What is Moms guilt?
Mom guilt refers to specific feelings of guilt that mothers experience relating to their role as a mother and their ability to meet their children’s needs. It is a term that resonates with countless mothers worldwide, and that comes with complex emotions, self-doubt, and a drastic transition from womanhood to motherhood.
It is often seen in working women, who are juggling and struggling to strike the perfect balance between motherhood and career. It's a pervasive feeling that arises from the internalized pressure to excel in both roles.
Why Do Women Feel It?
Societal Expectations: Society often places unrealistic expectations on mothers to be flawless caregivers while excelling in their careers. This societal pressure contributes significantly to the onset of mom guilt.
Cultural Norms: Cultural norms and traditions may perpetuate the idea that a mother's primary responsibility lies within the home, creating a conflict when she also aspires to have a thriving career.
Comparisons and Judgments: Mothers may frequently compare themselves to others, particularly on social media, leading to feelings of inadequacy and self-doubt.
Unrealistic desire to become the so-called 'Supermom': Due to the influence of social media, mommy bloggers, and influencers, mothers may feel inadequate in managing their children, household, and personal well-being. This trend of being a perfectly dressed mom with impeccably performing children in every activity, without any flaws, often leads to feelings of 'mom guilt'.
Lack of Support: Insufficient support systems, both at home and in the workplace, can intensify mom guilt. The unequal distribution of household and childcare responsibilities often falls on the mother's shoulders.
Aggression and Frustration: Mom's guilt can arise when a woman is feeling down, becoming easily irritated, and snapping at her partner and child for no apparent reason. Fluctuating hormones and reduced dopamine levels can contribute to this sense of mom guilt.
How to Overcome Mom Guilt?
- Set Realistic Expectations: Acknowledge that perfection is an unattainable standard. Embrace the idea that being a good parent does not mean perfect children, a well-organised room, being with them 24*7, arranging play dates for children etc.
If your child is getting bored, it is fine.
If you are not able to breastfeed till the experts or others say, it is fine
If you are giving extra screen time to your child, on your bad day, it is fine.
If they throw tantrums in front of others, it is also fine.
- Recognize Irrational Thoughts: Think about what you are saying to yourself and challenge those irrational thoughts. Try to keep those thoughts away, and remind yourself of who you are beyond motherhood.
I am not enough for my baby
I am not feeding food to my child myself
I have joined my work, what would other people say?
I was working when my child was crying back home.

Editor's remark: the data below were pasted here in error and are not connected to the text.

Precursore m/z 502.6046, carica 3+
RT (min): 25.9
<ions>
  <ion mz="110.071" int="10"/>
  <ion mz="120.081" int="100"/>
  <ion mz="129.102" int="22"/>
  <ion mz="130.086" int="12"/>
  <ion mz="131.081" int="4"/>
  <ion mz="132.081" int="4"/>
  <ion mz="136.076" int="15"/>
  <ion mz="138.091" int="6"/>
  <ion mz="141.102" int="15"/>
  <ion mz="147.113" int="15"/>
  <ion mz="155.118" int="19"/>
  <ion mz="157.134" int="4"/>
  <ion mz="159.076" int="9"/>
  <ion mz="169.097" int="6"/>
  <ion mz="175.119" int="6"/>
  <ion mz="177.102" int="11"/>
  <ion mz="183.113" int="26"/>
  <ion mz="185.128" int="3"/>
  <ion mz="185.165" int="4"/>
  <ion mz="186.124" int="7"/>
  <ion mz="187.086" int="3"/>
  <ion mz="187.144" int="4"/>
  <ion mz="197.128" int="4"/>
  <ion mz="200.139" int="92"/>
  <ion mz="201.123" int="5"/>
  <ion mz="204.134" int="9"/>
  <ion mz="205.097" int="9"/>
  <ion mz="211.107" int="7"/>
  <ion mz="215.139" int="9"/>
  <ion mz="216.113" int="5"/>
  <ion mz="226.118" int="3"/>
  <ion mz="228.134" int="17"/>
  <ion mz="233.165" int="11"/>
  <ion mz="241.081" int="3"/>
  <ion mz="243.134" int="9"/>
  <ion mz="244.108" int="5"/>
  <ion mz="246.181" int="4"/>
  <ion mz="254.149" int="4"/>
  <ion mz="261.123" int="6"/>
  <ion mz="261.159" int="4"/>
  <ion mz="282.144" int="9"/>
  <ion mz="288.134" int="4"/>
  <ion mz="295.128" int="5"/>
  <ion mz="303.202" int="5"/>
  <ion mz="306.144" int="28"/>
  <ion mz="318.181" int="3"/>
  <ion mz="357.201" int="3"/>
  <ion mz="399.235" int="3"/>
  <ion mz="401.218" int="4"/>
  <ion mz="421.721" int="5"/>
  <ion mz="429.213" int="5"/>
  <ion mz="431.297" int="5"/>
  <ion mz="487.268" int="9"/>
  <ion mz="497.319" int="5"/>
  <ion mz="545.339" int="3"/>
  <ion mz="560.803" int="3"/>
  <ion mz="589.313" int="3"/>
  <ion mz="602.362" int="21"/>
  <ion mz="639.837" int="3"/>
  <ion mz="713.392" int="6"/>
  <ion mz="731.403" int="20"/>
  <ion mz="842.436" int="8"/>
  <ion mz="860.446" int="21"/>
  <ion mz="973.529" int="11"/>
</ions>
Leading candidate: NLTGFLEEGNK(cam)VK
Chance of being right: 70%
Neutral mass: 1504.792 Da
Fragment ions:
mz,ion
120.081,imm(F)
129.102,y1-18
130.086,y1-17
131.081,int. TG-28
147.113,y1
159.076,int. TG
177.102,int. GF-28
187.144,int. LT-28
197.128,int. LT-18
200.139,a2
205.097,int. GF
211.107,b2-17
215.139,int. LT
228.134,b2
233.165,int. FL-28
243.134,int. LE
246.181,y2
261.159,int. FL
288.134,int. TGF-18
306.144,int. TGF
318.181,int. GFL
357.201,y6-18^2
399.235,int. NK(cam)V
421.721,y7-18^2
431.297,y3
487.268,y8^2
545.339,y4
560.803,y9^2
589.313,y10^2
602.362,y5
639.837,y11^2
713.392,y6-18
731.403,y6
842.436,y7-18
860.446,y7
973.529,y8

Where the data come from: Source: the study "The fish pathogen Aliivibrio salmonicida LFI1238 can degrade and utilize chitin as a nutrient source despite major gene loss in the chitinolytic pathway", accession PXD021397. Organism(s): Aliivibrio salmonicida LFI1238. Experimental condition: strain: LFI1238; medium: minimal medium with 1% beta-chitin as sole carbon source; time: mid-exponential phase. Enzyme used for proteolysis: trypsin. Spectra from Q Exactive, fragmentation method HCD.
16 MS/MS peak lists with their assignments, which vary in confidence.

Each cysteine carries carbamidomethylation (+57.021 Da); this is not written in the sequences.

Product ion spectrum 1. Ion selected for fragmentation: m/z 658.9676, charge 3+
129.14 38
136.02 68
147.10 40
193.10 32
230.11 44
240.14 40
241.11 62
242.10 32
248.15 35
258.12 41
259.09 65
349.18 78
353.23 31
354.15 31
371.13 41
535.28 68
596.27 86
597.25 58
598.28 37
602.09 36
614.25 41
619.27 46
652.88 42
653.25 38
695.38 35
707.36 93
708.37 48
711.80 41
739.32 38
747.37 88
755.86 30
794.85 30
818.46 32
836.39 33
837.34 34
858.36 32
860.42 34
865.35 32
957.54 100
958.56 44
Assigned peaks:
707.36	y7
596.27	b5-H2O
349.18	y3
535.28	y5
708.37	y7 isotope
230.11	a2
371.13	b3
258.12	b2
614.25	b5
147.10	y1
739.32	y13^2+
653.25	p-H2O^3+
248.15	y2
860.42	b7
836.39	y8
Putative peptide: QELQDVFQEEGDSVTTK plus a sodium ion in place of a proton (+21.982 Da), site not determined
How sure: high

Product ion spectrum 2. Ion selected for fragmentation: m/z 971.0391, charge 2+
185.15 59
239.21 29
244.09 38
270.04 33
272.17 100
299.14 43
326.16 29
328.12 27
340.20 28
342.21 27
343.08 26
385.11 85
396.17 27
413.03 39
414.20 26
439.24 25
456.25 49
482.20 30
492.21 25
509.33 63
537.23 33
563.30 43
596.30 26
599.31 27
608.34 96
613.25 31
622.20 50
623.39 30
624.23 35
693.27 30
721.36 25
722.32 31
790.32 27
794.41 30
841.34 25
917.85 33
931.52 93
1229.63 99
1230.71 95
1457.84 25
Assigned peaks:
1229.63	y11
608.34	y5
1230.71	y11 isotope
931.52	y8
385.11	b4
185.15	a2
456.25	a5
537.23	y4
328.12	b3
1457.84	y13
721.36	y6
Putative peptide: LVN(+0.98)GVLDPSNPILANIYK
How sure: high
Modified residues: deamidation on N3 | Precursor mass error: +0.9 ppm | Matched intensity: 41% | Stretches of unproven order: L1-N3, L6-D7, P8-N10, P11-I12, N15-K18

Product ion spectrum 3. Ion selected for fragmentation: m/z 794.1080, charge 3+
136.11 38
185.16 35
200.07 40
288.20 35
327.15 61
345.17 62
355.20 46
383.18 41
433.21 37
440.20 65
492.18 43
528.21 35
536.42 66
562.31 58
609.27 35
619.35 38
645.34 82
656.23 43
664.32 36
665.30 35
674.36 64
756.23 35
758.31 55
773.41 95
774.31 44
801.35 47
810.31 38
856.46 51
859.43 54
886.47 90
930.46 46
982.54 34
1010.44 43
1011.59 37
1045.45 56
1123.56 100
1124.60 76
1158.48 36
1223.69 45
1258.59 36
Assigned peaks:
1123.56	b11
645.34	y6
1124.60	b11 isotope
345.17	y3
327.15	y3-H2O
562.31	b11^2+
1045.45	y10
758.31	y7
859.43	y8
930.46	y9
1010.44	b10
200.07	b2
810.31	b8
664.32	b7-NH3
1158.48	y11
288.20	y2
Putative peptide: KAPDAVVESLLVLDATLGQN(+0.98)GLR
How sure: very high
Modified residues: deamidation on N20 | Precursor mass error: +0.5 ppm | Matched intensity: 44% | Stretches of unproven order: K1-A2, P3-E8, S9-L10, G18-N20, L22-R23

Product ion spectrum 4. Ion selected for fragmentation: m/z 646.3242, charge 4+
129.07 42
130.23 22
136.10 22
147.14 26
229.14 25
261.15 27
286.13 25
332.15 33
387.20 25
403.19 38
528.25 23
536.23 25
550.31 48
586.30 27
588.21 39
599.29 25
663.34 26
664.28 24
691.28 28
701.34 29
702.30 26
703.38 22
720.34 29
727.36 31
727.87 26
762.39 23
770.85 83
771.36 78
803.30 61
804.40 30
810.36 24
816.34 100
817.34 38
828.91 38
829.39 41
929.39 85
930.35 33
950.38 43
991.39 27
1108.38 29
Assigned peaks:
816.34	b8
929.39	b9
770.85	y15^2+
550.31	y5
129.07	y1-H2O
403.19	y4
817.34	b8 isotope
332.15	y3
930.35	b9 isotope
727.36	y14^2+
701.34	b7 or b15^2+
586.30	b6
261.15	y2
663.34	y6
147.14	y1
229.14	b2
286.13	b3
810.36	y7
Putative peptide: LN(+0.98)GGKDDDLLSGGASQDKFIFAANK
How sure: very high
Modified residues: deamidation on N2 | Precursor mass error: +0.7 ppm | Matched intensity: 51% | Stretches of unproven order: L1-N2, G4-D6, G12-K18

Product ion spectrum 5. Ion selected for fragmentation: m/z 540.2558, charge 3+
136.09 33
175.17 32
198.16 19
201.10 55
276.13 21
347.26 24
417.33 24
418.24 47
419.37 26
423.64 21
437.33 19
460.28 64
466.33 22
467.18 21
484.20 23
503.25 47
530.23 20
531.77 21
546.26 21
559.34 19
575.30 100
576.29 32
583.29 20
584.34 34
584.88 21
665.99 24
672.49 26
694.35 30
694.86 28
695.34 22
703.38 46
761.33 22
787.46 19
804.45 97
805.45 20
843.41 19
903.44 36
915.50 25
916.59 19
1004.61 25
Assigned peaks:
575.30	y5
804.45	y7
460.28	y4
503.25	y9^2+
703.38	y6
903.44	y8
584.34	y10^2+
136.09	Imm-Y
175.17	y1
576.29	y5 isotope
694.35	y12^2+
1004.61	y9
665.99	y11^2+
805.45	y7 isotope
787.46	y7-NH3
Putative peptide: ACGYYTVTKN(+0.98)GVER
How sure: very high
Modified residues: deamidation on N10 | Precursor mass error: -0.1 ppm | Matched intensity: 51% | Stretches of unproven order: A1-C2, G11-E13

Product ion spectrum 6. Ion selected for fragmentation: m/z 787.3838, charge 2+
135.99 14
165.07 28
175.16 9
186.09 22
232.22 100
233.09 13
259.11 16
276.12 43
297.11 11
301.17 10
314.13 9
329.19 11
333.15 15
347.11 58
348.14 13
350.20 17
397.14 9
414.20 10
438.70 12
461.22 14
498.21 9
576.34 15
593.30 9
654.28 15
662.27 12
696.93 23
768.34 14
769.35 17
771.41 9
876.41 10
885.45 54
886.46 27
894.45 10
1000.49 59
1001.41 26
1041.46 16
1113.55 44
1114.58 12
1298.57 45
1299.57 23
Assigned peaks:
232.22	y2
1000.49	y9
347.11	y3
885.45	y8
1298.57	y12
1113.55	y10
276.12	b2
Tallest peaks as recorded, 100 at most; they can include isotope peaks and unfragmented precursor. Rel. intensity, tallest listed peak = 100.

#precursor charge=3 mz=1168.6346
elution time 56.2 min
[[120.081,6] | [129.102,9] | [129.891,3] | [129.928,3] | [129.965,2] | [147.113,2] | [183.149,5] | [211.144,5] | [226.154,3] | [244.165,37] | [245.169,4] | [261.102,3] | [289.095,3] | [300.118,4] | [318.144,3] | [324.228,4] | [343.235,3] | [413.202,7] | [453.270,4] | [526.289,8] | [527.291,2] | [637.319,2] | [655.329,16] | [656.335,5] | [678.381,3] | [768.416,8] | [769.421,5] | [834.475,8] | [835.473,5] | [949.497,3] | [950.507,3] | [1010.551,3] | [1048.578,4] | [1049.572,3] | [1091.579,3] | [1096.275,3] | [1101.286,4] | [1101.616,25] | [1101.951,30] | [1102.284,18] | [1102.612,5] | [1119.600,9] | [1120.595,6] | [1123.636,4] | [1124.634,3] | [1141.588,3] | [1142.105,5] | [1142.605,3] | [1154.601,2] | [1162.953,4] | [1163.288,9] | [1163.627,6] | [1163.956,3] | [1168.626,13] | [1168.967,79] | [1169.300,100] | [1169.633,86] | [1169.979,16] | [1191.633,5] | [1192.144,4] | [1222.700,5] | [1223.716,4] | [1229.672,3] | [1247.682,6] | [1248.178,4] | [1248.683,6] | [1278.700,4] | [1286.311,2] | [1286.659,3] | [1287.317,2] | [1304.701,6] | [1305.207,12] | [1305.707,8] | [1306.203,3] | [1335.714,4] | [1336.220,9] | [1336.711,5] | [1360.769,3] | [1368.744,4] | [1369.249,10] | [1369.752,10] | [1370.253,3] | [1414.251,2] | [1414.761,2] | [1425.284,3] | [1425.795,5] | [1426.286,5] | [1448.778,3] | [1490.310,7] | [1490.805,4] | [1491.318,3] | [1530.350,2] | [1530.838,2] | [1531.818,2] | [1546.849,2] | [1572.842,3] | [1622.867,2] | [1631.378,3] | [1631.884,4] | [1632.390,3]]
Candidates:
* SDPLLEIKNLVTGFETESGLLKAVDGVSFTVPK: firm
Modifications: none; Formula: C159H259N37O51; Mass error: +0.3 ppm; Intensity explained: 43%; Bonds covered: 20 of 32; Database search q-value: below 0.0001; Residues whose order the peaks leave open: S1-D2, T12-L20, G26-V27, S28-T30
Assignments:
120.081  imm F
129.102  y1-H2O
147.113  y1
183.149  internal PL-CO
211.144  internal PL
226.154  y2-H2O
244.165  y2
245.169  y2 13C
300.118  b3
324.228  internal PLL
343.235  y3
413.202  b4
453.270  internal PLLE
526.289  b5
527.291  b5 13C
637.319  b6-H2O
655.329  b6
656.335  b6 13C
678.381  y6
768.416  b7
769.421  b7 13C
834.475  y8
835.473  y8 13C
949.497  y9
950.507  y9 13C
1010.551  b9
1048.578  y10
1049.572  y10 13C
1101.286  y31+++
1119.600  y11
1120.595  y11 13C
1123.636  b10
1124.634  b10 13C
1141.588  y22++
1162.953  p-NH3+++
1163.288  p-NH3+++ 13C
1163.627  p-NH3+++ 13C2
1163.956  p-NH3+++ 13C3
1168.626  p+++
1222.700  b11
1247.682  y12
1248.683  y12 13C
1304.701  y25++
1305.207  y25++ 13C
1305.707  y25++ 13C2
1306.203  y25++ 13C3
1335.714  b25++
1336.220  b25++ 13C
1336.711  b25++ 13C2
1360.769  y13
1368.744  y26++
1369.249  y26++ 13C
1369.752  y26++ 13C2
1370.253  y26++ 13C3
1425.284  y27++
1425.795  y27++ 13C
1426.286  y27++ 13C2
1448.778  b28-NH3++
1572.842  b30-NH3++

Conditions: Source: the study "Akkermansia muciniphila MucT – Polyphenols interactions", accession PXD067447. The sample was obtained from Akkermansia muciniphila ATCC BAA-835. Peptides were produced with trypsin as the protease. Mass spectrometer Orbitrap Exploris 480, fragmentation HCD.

I am giving more time to my toddler than my older child
- Open Communication: Communicate with your Partner, friends, family and employers about your needs feelings and limitations
Hey hubby!! Will you pick up Norah today from her school?
Hey boss, My child is unwell, How about I work from home today?
Mommy, please help me to assist my son to read and write.
Hey! Would you please invite my child for a play date at home, I am occupied with some other work today.
- Effective Time Management: Prioritize tasks and allocate time efficiently for both work and family commitments. Employ time management tools to streamline responsibilities.
Google Calendar or Apple Calendar for organizing schedules.
RescueTime for tracking time spent on tasks and activities.
- Self-Care is Non-Negotiable: Prioritize self-care to maintain mental and emotional well-being. A well-rested and emotionally grounded mother is better equipped to nurture her family. Sleep well, meditate, relax, take your me-time, and do whatever you like for yourself for at least 30 minutes every day.
Use Headspace: Train your brain for relaxation
Freedom: Stop distractions, find your focus
Happify: Improve your mindset
- Quality Over Quantity: Focus on the quality of time spent with your family rather than the quantity. Engage in meaningful activities that strengthen your bond. You and your husband will not talk about your own problems, issues, or your jobs in front of your child in that family quality time. One-on-one personal interactions should be there. Asking about their emotions will be better than asking about their grades in your quality time.
The time that you spend with your child should be digitally free.
- Join Support Networks: Seek out and engage with support networks of fellow working mothers. Sharing experiences and advice can help alleviate feelings of isolation. Identify Your Supports and Stay away from toxic people who compare you and your motherhood journey. It's better to distance yourself from people who underestimate you for your mental well-being.
- If Possible, Hire an Extra Hand: If you can afford someone to look after your child in your absence, do your dishes, and laundry or buy groceries for yourself. Hire an extra hand.
Mom guilt is a widespread sentiment experienced by many mothers striving to excel both in their careers and in their roles as caregivers. By embracing self-compassion and seeking support, mothers can navigate the challenges of motherhood.
LOVE AND SUPPORT ALWAYS...!!